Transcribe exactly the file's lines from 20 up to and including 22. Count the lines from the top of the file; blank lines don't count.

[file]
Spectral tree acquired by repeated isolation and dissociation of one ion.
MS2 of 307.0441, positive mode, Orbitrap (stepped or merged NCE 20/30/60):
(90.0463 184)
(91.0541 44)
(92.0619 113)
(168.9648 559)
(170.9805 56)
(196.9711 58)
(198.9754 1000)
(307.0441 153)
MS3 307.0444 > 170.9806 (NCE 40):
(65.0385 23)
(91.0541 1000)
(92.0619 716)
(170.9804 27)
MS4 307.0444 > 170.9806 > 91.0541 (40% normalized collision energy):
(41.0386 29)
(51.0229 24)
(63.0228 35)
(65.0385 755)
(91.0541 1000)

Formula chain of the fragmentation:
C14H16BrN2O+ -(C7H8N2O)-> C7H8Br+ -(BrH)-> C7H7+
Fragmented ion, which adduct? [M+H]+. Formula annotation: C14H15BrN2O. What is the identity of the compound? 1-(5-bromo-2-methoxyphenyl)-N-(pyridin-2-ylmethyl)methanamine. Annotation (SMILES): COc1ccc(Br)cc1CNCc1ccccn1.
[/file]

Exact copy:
(65.0385 755)
(91.0541 1000)

Formula chain of the fragmentation: